Progressive damage to the retina of the eye is known as retinopathy. It is frequently diagnosed in people suffering from diabetes mellitus in whom heightened level of blood sugar affects different organs and tissues in the body, including the retina. This condition is known as diabetic retinopathy and although patients might not have any symptoms in early days of this disease, untreated retinopathy is known to lead to partial and then complete loss of vision.
Diabetic retinopathy is quite common medical problem also recognized by medical professionals to be the leading cause of complete vision loss in adult patients younger than 65 years of age. A person suffering from diabetes has about 25% or even more chances (depending on the required treatment) to develop retinopathy in 5 years from the onset of the first symptoms. However, proper treatment is extremely beneficial and able to prevent serious loss of vision in most patients.
Stage of Retinopathy Determines the Treatment
Early phases of retinopathy (background retinopathy) may not need any prompt treatment and these patients are usually advised to undergo annual eye checkups to monitor progression of the disease. Pre-proliferative retinopathy has to be diagnosed by an ophthalmologist and then monitored by eye examinations once or two times during a year. Some diabetics may also receive additional treatment for better control of their blood sugar level, while excessive bleeding may require laser therapy.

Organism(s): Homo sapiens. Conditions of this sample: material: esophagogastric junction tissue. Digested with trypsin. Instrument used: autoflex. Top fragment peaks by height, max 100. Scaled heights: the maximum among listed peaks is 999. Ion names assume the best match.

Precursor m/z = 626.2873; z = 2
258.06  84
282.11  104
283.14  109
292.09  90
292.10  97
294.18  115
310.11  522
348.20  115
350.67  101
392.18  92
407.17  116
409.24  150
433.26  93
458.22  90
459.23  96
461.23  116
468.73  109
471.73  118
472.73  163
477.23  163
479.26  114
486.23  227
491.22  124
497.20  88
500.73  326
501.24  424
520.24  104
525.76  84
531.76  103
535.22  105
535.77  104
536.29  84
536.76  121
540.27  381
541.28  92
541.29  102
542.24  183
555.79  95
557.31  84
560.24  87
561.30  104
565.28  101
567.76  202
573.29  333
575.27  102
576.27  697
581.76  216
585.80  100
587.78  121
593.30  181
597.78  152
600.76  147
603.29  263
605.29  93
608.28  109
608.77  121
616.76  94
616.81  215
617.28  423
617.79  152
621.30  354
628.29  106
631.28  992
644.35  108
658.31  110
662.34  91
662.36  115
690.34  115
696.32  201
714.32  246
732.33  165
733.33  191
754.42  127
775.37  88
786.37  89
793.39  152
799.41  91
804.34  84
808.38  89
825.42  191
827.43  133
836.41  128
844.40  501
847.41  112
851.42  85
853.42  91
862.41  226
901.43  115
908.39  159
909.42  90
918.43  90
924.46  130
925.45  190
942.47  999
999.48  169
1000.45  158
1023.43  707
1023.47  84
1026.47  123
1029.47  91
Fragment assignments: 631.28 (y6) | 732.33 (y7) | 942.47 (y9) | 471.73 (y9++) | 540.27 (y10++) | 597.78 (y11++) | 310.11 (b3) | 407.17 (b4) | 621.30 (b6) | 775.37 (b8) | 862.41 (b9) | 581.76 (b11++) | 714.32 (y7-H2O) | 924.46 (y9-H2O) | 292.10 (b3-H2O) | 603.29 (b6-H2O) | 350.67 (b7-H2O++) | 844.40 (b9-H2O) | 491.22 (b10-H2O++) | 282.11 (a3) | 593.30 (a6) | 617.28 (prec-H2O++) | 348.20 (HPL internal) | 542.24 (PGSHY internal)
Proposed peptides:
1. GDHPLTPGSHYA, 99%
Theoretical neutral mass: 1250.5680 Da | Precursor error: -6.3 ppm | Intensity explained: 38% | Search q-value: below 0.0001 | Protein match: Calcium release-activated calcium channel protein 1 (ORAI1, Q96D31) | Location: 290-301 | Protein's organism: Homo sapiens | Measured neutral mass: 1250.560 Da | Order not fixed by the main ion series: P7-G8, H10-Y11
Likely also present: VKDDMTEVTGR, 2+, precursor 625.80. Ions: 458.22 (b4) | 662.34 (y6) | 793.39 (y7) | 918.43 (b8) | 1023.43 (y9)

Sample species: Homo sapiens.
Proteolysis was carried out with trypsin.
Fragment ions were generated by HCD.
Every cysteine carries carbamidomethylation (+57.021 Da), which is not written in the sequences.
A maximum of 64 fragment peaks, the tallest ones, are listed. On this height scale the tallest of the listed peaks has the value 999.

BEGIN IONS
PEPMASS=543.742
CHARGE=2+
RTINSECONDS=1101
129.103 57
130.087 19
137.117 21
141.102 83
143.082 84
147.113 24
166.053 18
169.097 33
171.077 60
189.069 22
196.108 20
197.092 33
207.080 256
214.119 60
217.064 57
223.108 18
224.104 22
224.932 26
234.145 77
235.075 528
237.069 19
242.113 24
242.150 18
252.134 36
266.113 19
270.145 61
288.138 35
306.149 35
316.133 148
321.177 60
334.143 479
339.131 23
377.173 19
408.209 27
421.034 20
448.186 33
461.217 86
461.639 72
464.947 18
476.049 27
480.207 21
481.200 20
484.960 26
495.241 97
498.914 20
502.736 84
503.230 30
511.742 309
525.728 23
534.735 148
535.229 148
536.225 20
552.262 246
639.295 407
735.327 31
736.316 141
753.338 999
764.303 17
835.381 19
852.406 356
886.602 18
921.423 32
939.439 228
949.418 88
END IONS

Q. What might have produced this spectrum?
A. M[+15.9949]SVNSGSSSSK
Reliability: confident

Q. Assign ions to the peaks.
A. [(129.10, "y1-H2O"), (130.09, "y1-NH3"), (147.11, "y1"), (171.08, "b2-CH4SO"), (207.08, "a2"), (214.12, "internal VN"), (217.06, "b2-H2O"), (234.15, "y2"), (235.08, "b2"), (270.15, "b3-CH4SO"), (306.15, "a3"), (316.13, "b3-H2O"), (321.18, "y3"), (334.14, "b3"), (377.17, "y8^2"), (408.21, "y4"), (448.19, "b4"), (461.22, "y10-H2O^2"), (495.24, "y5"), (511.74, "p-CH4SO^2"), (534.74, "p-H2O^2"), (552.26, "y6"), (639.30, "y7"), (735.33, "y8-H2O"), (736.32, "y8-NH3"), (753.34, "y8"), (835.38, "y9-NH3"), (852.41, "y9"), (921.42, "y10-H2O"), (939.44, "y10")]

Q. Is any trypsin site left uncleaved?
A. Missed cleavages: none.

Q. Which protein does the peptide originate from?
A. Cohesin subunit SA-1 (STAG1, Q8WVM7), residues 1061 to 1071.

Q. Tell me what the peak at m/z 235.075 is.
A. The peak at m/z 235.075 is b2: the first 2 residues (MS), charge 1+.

Maculopathy and proliferative retinopathy are advanced stages of diabetic retinopathy and are commonly treated with either laser treatment or by vitreous surgery.
Laser Treatment for Retinopathy
Diabetic retinopathy is treated by laser treatment called photocoagulation, when laser beams burn abnormally formed blood vessels in the retina, preventing permanent and severe vision loss. This therapy is not painful, but some patients report pricking sensation, even though common practice is to administer some numbing drops into the treated eye. Patients who experience discomfort or pain may be given some sedatives or pain killers. Aches after the treatment may subside with paracetamol or some other over-the-counter (OTC) analgesics (drugs which alleviate pain).
Photocoagulation may cause certain problems, such as damage to the outer retina of the eye and consequent problems with night vision or loss of peripheral vision in some cases.
Vitreous Surgery for Patients Suffering from Diabetic Retinopathy
Advanced proliferative retinopathy, which for some reasons cannot be treated with photocoagulation, is commonly brought under control with vitreous surgery. Also, patients whose doctor has diagnosed extensive scar tissue which is or may cause retinal detachment, or there is a large amount of blood in the center of the eye are advised to have this type of eye surgery.